Cognitive training and remediation interventions for substance use disorders: a Delphi consensus study


Antonio Verdejo-Garcia, Faculty of Medicine, Nursing and Health Sciences
Tara Rezapour, Institute for Cognitive Science Studies
Emily Giddens, Faculty of Medicine, Nursing and Health Sciences
Arash Khojasteh Zonoozi, Iranian National Center for Addiction Studies
Parnian Rafei, Iranian National Center for Addiction Studies
Jamie Berry, The Faculty of Medicine, Health and Human Sciences
Alfonso Caracuel, Universidad de Granada
Marc L. Copersino, Harvard Medical School
Matt Field, The University of Sheffield
Eric L. Garland, University of Utah Health
Valentina Lorenzetti, Australian Catholic University
Leandro Malloy-Diniz, Universidade Federal de Minas Gerais
Victoria Manning, Faculty of Medicine, Nursing and Health Sciences
Ely M. Marceau, Illawarra Health and Medical Research Institute
David L. Pennington, University of California, San Francisco
Justin C. Strickland, Johns Hopkins School of Medicine
Reinout Wiers, Universiteit van Amsterdam
Rahia Fairhead, Faculty of Medicine, Nursing and Health Sciences
Alexandra Anderson, Faculty of Medicine, Nursing and Health Sciences
Morris Bell, Yale School of Medicine
Wouter J. Boendermaker, Universiteit van Amsterdam
Samantha Brooks, Liverpool John Moores University
Raimondo Bruno, University of Tasmania
Salvatore Campanella, Université Libre de Bruxelles
Janna Cousijn, Erasmus Universiteit Rotterdam
W. Miles Cox, Bangor University
Andrew C. Dean, Jane & Terry Semel Institute for Neuroscience & Human Behavior
Karen D. Ersche, Department of Psychiatry
Ingmar Franken, Erasmus Universiteit Rotterdam

Publication Name



Aims: Substance use disorders (SUD) are associated with cognitive deficits that are not always addressed in current treatments, and this hampers recovery. Cognitive training and remediation interventions are well suited to fill the gap for managing cognitive deficits in SUD. We aimed to reach consensus on recommendations for developing and applying these interventions. Design, Setting and Participants: We used a Delphi approach with two sequential phases: survey development and iterative surveying of experts. This was an on-line study. During survey development, we engaged a group of 15 experts from a working group of the International Society of Addiction Medicine (Steering Committee). During the surveying process, we engaged a larger pool of experts (n = 54) identified via recommendations from the Steering Committee and a systematic review. Measurements: Survey with 67 items covering four key areas of intervention development: targets, intervention approaches, active ingredients and modes of delivery. Findings: Across two iterative rounds (98% retention rate), the experts reached a consensus on 50 items including: (i) implicit biases, positive affect, arousal, executive functions and social processing as key targets of interventions; (ii) cognitive bias modification, contingency management, emotion regulation training and cognitive remediation as preferred approaches; (iii) practice, feedback, difficulty-titration, bias modification, goal-setting, strategy learning and meta-awareness as active ingredients; and (iv) both addiction treatment work-force and specialized neuropsychologists facilitating delivery, together with novel digital-based delivery modalities. Conclusions: Expert recommendations on cognitive training and remediation for substance use disorders highlight the relevance of targeting implicit biases, reward, emotion regulation and higher-order cognitive skills via well-validated intervention approaches qualified with mechanistic techniques and flexible delivery options.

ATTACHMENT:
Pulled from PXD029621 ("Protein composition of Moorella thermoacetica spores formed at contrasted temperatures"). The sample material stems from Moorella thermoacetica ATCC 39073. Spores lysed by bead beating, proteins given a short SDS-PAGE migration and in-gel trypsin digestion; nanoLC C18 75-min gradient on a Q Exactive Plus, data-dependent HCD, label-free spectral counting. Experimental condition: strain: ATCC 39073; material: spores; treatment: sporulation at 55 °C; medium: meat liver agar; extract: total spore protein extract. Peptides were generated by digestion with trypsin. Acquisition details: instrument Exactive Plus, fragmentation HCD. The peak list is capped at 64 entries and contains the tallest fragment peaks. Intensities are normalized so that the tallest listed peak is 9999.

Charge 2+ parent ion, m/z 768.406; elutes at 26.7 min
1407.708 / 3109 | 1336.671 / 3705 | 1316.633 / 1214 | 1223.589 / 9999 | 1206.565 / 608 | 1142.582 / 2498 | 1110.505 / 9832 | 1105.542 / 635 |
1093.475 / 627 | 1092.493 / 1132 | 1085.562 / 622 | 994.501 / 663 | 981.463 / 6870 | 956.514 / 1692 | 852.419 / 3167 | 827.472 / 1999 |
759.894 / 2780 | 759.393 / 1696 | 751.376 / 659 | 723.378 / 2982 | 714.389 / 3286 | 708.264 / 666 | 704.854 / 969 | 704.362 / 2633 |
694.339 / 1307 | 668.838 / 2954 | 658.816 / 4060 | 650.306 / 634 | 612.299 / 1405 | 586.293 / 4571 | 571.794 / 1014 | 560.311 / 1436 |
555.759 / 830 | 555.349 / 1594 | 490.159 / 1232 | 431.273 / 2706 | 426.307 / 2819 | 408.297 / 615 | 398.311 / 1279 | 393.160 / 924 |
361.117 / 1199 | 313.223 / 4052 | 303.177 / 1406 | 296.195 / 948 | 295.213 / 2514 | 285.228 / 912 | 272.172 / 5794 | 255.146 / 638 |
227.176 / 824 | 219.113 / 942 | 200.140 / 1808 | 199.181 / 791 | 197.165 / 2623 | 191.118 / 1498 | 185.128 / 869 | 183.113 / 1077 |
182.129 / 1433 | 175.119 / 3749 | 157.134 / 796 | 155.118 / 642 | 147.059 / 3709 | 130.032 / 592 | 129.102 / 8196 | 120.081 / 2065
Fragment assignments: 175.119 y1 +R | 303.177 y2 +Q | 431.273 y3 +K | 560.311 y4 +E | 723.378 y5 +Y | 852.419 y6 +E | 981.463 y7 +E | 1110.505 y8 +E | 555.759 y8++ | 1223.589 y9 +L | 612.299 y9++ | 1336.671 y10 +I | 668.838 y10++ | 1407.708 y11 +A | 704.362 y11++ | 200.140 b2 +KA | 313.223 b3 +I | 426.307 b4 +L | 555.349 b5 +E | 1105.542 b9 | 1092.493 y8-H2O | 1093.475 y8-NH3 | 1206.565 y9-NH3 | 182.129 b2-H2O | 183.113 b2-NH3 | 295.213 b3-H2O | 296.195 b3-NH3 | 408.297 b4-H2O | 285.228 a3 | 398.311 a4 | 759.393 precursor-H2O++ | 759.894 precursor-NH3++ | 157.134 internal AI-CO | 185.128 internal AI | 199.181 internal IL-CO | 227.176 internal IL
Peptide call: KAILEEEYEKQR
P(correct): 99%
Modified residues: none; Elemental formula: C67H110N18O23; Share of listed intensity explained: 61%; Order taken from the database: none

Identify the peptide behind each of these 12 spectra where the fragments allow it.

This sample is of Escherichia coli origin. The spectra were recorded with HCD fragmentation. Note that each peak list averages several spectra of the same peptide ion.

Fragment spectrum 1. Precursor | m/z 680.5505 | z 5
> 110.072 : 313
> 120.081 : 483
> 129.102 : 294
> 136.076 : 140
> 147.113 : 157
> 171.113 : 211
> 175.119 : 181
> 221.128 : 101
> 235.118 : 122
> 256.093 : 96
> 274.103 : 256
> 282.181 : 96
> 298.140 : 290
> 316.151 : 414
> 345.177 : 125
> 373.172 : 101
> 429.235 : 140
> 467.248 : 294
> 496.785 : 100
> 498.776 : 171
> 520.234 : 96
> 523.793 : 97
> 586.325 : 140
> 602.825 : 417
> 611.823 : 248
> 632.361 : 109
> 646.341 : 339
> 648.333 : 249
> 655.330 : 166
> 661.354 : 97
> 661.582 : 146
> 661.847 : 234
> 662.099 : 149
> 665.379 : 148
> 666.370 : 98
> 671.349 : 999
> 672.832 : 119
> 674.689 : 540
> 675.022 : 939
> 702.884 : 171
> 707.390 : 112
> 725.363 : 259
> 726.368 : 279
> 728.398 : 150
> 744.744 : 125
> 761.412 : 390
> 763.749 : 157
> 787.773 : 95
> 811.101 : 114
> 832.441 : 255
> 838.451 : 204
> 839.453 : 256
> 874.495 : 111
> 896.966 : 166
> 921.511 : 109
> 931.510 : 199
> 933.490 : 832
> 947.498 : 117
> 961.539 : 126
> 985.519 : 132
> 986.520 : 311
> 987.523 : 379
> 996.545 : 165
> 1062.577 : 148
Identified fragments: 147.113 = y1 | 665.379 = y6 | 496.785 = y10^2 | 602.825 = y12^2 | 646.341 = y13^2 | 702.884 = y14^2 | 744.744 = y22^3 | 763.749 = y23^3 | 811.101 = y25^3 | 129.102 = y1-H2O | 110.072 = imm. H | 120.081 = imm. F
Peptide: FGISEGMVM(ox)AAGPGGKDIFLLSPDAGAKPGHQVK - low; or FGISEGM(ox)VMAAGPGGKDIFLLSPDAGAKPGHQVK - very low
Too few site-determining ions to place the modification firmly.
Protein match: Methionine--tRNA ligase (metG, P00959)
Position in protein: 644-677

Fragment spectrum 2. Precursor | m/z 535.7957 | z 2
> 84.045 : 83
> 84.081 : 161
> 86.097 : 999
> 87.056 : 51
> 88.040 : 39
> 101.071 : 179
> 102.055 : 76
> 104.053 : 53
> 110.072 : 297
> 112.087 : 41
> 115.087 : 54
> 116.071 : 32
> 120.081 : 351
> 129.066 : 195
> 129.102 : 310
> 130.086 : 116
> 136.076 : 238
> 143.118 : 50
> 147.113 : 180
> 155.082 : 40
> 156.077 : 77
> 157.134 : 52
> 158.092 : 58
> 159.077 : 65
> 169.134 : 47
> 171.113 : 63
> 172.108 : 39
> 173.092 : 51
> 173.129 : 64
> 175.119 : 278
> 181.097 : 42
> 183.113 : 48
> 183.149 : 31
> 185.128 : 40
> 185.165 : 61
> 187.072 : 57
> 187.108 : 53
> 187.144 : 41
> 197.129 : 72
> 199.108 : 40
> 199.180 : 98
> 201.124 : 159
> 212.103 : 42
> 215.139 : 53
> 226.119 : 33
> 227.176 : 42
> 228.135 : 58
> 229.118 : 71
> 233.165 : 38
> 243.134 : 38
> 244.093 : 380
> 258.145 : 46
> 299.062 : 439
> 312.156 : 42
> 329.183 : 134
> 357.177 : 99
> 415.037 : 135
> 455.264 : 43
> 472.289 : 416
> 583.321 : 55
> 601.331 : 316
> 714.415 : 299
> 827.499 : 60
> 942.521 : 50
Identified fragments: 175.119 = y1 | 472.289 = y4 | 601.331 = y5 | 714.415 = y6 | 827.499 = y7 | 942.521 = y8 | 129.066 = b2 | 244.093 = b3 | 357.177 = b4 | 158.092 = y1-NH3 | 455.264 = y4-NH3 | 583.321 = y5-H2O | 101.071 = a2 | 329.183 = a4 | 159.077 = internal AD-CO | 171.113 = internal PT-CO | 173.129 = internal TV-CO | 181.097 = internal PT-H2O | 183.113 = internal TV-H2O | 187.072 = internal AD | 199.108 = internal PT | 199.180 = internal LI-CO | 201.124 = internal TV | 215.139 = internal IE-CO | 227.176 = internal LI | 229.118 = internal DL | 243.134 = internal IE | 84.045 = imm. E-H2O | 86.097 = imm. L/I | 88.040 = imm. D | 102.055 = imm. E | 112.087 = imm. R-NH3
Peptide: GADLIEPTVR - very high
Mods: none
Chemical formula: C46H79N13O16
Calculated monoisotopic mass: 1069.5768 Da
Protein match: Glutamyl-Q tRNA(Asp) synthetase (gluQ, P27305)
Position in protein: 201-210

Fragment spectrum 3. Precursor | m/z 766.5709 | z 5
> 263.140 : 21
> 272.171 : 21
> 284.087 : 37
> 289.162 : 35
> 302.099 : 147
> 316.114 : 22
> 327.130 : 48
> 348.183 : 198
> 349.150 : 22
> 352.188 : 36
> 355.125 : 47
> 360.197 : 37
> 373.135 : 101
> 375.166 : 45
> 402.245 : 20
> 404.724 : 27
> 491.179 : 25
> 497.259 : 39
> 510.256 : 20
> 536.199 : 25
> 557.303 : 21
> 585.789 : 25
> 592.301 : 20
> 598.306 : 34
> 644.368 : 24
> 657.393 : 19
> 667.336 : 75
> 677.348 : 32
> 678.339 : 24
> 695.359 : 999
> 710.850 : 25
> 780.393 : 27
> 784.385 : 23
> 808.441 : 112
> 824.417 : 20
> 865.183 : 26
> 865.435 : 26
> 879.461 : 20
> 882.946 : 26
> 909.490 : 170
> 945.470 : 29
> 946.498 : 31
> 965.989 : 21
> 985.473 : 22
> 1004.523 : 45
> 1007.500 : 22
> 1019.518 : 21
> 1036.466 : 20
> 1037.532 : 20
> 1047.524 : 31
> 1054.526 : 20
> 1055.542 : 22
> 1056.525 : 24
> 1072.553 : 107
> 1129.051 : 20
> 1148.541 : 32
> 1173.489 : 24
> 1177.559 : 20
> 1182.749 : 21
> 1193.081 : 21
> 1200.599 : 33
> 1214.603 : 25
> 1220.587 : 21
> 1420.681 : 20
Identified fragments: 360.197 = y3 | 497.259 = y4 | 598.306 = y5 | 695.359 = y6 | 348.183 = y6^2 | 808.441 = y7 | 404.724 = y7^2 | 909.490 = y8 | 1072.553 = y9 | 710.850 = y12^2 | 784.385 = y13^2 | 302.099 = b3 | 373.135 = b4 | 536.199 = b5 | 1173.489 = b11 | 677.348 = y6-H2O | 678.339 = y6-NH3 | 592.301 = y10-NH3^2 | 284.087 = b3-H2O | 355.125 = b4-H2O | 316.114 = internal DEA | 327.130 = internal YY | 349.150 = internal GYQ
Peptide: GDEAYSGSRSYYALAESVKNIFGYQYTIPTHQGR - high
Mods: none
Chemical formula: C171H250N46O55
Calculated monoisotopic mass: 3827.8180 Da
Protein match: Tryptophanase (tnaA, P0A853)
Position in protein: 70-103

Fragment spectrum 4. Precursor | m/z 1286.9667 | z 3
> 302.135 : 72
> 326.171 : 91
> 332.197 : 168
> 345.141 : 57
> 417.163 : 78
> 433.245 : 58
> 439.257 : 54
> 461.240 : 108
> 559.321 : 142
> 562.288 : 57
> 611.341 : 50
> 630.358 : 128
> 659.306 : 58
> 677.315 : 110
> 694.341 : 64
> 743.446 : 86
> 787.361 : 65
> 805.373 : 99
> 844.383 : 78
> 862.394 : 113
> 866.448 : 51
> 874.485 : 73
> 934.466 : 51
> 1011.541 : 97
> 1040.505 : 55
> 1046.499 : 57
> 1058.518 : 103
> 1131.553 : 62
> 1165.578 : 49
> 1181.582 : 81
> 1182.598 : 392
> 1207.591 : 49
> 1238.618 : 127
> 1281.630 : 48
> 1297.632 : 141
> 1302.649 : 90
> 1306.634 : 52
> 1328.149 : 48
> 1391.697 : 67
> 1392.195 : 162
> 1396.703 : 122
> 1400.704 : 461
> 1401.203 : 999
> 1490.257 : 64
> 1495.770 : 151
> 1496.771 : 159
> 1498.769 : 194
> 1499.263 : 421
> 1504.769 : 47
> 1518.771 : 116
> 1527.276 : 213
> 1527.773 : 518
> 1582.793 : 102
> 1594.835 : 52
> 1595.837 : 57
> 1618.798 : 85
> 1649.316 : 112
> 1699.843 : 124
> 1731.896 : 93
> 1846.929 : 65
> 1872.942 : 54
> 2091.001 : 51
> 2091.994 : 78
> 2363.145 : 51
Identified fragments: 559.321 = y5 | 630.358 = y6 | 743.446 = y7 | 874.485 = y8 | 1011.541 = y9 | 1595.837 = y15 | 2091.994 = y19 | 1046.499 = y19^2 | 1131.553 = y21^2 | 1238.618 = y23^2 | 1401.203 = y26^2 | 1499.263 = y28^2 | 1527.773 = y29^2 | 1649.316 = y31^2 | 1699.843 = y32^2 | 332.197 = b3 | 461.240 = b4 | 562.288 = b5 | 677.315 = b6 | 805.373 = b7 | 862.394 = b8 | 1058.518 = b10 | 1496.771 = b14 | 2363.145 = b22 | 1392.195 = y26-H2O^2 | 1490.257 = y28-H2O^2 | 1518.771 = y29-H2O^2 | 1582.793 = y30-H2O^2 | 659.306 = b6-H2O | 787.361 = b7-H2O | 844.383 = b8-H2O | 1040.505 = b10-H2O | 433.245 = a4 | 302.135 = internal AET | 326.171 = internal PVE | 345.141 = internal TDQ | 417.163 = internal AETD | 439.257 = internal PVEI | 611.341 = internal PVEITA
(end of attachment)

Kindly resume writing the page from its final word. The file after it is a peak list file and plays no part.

Open Access Status

This publication may be available as open access

Funding Number


Funding Sponsor

National Health and Medical Research Council



Link to publisher version (DOI)